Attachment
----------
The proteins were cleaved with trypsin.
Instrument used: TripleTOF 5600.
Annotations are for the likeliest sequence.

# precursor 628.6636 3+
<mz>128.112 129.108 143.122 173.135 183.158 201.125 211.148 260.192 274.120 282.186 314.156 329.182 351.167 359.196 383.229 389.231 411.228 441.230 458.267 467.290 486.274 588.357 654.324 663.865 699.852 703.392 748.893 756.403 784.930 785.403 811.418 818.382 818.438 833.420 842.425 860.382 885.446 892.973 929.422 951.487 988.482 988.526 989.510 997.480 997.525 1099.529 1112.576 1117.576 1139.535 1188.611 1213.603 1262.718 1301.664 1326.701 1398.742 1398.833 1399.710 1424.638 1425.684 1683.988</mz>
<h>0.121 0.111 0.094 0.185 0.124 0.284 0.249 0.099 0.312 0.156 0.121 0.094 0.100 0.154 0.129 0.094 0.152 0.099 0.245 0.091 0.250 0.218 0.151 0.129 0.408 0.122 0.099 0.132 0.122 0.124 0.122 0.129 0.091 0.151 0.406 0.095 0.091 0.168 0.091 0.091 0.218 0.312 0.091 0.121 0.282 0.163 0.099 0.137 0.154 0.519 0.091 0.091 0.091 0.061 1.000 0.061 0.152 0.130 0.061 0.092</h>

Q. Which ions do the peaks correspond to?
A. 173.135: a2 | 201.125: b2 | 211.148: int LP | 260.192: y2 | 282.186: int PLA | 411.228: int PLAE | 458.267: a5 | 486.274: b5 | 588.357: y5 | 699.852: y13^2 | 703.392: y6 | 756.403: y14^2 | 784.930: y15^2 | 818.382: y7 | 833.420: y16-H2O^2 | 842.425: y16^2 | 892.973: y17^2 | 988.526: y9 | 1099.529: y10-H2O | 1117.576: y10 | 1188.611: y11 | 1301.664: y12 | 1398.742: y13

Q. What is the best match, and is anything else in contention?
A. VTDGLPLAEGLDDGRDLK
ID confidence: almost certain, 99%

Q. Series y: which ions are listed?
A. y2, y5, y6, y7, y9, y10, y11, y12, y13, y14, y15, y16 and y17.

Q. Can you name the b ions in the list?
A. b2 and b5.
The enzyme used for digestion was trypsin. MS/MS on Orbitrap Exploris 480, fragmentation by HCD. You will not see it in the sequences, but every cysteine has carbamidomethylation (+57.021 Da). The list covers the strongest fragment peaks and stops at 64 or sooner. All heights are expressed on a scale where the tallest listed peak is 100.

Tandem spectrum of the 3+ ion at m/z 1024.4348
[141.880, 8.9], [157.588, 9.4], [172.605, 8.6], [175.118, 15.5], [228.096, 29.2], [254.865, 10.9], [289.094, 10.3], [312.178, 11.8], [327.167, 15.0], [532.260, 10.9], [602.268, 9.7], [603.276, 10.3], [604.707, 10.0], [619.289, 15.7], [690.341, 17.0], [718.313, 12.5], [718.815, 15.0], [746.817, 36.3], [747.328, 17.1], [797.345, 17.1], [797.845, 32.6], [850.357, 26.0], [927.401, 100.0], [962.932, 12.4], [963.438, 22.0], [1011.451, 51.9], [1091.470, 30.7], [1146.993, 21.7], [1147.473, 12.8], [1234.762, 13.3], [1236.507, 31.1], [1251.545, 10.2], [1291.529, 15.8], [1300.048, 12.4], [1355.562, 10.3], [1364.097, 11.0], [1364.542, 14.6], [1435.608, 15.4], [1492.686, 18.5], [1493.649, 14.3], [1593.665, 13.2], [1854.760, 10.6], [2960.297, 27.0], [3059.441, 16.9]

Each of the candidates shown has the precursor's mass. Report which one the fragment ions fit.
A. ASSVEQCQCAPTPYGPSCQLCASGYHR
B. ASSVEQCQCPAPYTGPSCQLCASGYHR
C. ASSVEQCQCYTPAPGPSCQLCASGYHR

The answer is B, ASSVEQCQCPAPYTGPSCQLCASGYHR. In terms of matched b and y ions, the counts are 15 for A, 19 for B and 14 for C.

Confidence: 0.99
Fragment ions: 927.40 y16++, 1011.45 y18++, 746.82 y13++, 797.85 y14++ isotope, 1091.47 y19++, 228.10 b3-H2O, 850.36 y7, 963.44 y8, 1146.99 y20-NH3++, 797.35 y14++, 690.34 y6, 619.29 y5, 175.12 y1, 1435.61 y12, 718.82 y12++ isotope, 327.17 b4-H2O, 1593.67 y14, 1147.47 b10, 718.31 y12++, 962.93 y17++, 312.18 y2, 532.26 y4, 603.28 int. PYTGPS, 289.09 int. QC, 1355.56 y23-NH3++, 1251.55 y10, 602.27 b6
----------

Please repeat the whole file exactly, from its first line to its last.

The proteins were cleaved with trypsin.
Instrument used: TripleTOF 5600.
Annotations are for the likeliest sequence.

# precursor 628.6636 3+
<mz>128.112 129.108 143.122 173.135 183.158 201.125 211.148 260.192 274.120 282.186 314.156 329.182 351.167 359.196 383.229 389.231 411.228 441.230 458.267 467.290 486.274 588.357 654.324 663.865 699.852 703.392 748.893 756.403 784.930 785.403 811.418 818.382 818.438 833.420 842.425 860.382 885.446 892.973 929.422 951.487 988.482 988.526 989.510 997.480 997.525 1099.529 1112.576 1117.576 1139.535 1188.611 1213.603 1262.718 1301.664 1326.701 1398.742 1398.833 1399.710 1424.638 1425.684 1683.988</mz>
<h>0.121 0.111 0.094 0.185 0.124 0.284 0.249 0.099 0.312 0.156 0.121 0.094 0.100 0.154 0.129 0.094 0.152 0.099 0.245 0.091 0.250 0.218 0.151 0.129 0.408 0.122 0.099 0.132 0.122 0.124 0.122 0.129 0.091 0.151 0.406 0.095 0.091 0.168 0.091 0.091 0.218 0.312 0.091 0.121 0.282 0.163 0.099 0.137 0.154 0.519 0.091 0.091 0.091 0.061 1.000 0.061 0.152 0.130 0.061 0.092</h>

Q. Which ions do the peaks correspond to?
A. 173.135: a2 | 201.125: b2 | 211.148: int LP | 260.192: y2 | 282.186: int PLA | 411.228: int PLAE | 458.267: a5 | 486.274: b5 | 588.357: y5 | 699.852: y13^2 | 703.392: y6 | 756.403: y14^2 | 784.930: y15^2 | 818.382: y7 | 833.420: y16-H2O^2 | 842.425: y16^2 | 892.973: y17^2 | 988.526: y9 | 1099.529: y10-H2O | 1117.576: y10 | 1188.611: y11 | 1301.664: y12 | 1398.742: y13

Q. What is the best match, and is anything else in contention?
A. VTDGLPLAEGLDDGRDLK
ID confidence: almost certain, 99%

Q. Series y: which ions are listed?
A. y2, y5, y6, y7, y9, y10, y11, y12, y13, y14, y15, y16 and y17.

Q. Can you name the b ions in the list?
A. b2 and b5.
The enzyme used for digestion was trypsin. MS/MS on Orbitrap Exploris 480, fragmentation by HCD. You will not see it in the sequences, but every cysteine has carbamidomethylation (+57.021 Da). The list covers the strongest fragment peaks and stops at 64 or sooner. All heights are expressed on a scale where the tallest listed peak is 100.

Tandem spectrum of the 3+ ion at m/z 1024.4348
[141.880, 8.9], [157.588, 9.4], [172.605, 8.6], [175.118, 15.5], [228.096, 29.2], [254.865, 10.9], [289.094, 10.3], [312.178, 11.8], [327.167, 15.0], [532.260, 10.9], [602.268, 9.7], [603.276, 10.3], [604.707, 10.0], [619.289, 15.7], [690.341, 17.0], [718.313, 12.5], [718.815, 15.0], [746.817, 36.3], [747.328, 17.1], [797.345, 17.1], [797.845, 32.6], [850.357, 26.0], [927.401, 100.0], [962.932, 12.4], [963.438, 22.0], [1011.451, 51.9], [1091.470, 30.7], [1146.993, 21.7], [1147.473, 12.8], [1234.762, 13.3], [1236.507, 31.1], [1251.545, 10.2], [1291.529, 15.8], [1300.048, 12.4], [1355.562, 10.3], [1364.097, 11.0], [1364.542, 14.6], [1435.608, 15.4], [1492.686, 18.5], [1493.649, 14.3], [1593.665, 13.2], [1854.760, 10.6], [2960.297, 27.0], [3059.441, 16.9]

Each of the candidates shown has the precursor's mass. Report which one the fragment ions fit.
A. ASSVEQCQCAPTPYGPSCQLCASGYHR
B. ASSVEQCQCPAPYTGPSCQLCASGYHR
C. ASSVEQCQCYTPAPGPSCQLCASGYHR

The answer is B, ASSVEQCQCPAPYTGPSCQLCASGYHR. In terms of matched b and y ions, the counts are 15 for A, 19 for B and 14 for C.

Confidence: 0.99
Fragment ions: 927.40 y16++, 1011.45 y18++, 746.82 y13++, 797.85 y14++ isotope, 1091.47 y19++, 228.10 b3-H2O, 850.36 y7, 963.44 y8, 1146.99 y20-NH3++, 797.35 y14++, 690.34 y6, 619.29 y5, 175.12 y1, 1435.61 y12, 718.82 y12++ isotope, 327.17 b4-H2O, 1593.67 y14, 1147.47 b10, 718.31 y12++, 962.93 y17++, 312.18 y2, 532.26 y4, 603.28 int. PYTGPS, 289.09 int. QC, 1355.56 y23-NH3++, 1251.55 y10, 602.27 b6